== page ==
Why Brainstorming Doesn’t Work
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Brainstorming is probably the most widely used method for generating ideas in the world today. However, almost always, it is either very inefficient or doesn’t yield any useful results at all. The success rate (the proportion of ideas produced that are classified as „good“) of brainstorming sessions is variously quoted as being between 0.1% and 1%. In one article which appeared in the German magazine Brand Eins, an ideation workshop yielded only one or two good ideas out of a total of 1500! Not surprisingly, Brainstorming has developed a bad reputation, and the announcement of a corporate „creative workshop“ is often met with scepticism and resistance.

So why don’t Brainstorming and its many variants work? The reason is simple: because they don’t provide the participants with any means to overcome their mental obstacles to generating new ideas. Without such help, participants can only (re)produce the ideas that they already had in their heads anyway before they entered the room.

To understand these mental obstacles, we need to know that our minds store concepts in a network similar to a network of friends and acquaintances. Concepts which have meaningful relationships are connected to each other by a link, whereas concepts that are not related can only be accessed by traversing the sequence of intermediate concepts like in the game „Six Degrees of Kevin Bacon“.

There are two mental obstacles to creating ideas: Cognitive Immobility and Occupational Blindness.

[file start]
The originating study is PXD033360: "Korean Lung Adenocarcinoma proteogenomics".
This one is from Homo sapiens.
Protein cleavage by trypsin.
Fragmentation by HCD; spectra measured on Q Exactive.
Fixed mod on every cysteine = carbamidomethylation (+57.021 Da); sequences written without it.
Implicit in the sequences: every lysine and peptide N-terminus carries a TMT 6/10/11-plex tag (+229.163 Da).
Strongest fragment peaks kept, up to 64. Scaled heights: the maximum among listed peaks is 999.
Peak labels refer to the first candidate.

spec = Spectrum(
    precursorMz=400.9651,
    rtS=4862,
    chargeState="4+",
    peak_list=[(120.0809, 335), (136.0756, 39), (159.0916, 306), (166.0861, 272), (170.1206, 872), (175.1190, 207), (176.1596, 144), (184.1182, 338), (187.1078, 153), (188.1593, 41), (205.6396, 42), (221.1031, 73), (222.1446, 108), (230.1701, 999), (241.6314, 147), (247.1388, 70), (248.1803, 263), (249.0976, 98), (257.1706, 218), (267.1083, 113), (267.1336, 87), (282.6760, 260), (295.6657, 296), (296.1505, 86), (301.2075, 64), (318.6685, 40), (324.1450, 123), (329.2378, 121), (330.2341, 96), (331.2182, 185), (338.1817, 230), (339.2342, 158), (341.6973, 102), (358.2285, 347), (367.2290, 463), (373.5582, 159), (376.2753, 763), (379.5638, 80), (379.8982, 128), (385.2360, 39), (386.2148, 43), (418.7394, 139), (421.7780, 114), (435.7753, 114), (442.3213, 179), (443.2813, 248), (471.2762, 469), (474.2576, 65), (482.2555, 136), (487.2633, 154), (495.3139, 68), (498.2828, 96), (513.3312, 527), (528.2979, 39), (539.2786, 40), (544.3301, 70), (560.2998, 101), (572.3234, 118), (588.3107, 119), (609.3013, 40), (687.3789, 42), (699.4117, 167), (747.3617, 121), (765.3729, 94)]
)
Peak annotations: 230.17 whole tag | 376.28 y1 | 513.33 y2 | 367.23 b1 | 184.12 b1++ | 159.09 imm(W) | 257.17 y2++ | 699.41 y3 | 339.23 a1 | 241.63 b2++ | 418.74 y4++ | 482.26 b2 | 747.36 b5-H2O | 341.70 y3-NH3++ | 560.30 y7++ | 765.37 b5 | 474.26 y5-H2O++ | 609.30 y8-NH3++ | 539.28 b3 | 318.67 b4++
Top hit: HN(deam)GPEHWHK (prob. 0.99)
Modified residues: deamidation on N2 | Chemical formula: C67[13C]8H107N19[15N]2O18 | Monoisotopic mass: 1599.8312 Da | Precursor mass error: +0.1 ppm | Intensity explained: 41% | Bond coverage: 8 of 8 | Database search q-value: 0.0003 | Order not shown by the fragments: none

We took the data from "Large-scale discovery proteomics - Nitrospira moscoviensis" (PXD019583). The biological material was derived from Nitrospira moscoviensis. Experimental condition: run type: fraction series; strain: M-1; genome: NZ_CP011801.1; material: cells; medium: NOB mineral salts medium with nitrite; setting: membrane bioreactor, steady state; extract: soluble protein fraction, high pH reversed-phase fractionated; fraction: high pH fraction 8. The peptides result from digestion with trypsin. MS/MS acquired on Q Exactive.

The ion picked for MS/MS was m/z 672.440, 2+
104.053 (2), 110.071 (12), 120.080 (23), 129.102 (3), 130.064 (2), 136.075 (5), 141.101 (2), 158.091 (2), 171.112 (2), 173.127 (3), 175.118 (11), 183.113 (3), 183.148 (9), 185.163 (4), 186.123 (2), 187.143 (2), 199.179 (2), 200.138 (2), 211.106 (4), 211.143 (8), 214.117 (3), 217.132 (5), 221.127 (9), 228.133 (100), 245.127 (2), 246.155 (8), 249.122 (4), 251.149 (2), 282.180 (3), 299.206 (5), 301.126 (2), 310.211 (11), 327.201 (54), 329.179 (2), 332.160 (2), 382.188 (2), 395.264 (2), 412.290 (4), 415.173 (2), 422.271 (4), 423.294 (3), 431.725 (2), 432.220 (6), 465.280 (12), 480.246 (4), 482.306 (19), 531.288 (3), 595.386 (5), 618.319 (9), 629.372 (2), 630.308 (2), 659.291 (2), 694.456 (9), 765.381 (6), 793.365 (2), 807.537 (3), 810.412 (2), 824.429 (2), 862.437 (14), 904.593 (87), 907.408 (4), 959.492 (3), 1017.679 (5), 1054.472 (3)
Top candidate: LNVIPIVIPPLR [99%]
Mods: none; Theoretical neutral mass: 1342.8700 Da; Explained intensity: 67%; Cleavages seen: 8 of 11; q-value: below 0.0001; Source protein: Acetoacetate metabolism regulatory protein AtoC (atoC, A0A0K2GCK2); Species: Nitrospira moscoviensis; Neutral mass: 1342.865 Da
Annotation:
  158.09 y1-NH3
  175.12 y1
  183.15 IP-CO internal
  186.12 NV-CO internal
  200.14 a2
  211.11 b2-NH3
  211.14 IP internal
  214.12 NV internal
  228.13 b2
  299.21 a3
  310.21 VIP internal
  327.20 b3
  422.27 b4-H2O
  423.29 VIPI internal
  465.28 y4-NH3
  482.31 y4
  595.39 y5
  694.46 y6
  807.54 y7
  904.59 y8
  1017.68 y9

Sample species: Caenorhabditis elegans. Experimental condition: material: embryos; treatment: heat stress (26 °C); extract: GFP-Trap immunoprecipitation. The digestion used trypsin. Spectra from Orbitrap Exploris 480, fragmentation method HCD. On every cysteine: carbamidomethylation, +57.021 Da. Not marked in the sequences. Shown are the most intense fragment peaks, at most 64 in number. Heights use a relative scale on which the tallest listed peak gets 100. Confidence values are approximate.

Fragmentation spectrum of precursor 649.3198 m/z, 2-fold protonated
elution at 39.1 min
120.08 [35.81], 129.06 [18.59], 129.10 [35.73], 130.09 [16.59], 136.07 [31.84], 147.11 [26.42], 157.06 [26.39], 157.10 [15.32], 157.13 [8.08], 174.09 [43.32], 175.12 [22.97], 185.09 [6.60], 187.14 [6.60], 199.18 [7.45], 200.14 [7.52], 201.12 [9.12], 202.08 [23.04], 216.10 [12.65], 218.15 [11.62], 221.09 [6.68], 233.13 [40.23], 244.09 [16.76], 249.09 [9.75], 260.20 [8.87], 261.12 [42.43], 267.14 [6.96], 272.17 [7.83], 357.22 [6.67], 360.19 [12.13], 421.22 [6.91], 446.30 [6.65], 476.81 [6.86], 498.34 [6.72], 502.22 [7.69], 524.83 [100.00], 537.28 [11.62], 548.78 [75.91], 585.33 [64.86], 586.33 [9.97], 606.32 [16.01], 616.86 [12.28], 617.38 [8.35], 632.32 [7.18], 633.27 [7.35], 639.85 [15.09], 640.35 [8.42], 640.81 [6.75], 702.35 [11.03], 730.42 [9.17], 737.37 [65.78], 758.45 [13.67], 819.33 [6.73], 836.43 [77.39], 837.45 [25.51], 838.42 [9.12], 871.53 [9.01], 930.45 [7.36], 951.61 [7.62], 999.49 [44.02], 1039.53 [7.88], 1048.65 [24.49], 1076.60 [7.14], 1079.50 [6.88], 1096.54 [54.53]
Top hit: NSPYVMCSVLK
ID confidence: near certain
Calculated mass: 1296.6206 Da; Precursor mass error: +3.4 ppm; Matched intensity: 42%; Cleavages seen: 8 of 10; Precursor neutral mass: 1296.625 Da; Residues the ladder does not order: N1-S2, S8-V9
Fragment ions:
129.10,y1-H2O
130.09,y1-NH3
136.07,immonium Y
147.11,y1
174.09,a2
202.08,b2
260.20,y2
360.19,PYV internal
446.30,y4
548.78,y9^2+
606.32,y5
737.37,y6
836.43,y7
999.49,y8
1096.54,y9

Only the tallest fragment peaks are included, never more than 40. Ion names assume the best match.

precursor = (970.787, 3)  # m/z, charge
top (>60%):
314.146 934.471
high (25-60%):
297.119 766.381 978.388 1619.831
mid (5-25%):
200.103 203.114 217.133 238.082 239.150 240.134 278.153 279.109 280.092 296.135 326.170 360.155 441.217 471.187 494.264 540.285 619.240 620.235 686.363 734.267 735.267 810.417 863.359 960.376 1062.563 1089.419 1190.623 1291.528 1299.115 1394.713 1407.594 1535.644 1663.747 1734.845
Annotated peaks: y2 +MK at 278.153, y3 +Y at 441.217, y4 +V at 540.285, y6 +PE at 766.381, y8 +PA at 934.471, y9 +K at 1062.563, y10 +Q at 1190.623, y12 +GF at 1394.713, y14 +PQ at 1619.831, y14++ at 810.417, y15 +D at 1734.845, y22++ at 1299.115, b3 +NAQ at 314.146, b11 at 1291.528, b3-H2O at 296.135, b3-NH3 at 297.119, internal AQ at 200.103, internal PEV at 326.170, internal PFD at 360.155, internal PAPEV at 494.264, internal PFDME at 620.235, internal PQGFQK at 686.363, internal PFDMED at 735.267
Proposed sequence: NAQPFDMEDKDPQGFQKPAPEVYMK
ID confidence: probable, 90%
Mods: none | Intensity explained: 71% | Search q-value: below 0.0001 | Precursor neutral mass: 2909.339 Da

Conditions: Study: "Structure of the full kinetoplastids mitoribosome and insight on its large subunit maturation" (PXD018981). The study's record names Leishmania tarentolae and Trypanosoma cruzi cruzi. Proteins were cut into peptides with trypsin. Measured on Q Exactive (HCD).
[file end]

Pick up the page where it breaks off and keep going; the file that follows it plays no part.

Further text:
Cognitive Immobility essentially means that as soon as you form a concept of your ideation task, the only concepts you can directly access are those to which to which it is directly linked. These will, however, not yield new ideas. In fact, good ideas are to be found by unexpected combinations of the given situation with distant concepts. For example, the parking assistant to be found in many cars was invented by imitating how bats use ultrasound to navigate at night. „Bats“ are almost certainly a long way away from „automobiles“ in everybody’s cognitive networks.

Occupational blindness means that we are so used to the relationships between concepts, that we are unable to conceive of „alternative worlds“ in which these relationships do not hold. However, innovative ideas are often obtained by breaking assumptions about familiar things and being able to see them in a new way. For example, leasing could only be invented by breaking free from the assumption that having the use of expensive equipment is necessarily preceded by a lump-sum purchase.

The key to overcoming Cognitive Immobility and Occupational Blindness is to introduce changes of perspective into the ideation process. Changes of perspective provide the workshop participants with new associations or ways of looking at the problem. A change of perspective might be as simple as a random word or image, or as subtle as a targeted removal of a deep-seated assumption or belief about the current situation. Devising effective changes of perspective is the most demanding aspect of ideation workshop design and – in our experience – a very rare ability.

For this reason, no ideation workshop should use brainstorming (except perhaps as a warming-up exercise to get existing ideas out of people’s heads.) Professional providers of high-quality ideation services will delve deeply into the problem to be solved and devise a set of questions that are designed to overcome Cognitive Immobility and Occupational Blindness. One result of this intensive preparation is a vastly improved success rate with the ideas obtained: In our experience, the quotient of good ideas is always at least 10%, which is a factor of 10 to 100 better than using Brainstorming! The corresponding savings in time and effort are significant – not to mention the indirect benefits obtained from the feelings of achievement and contribution experienced by participants.

 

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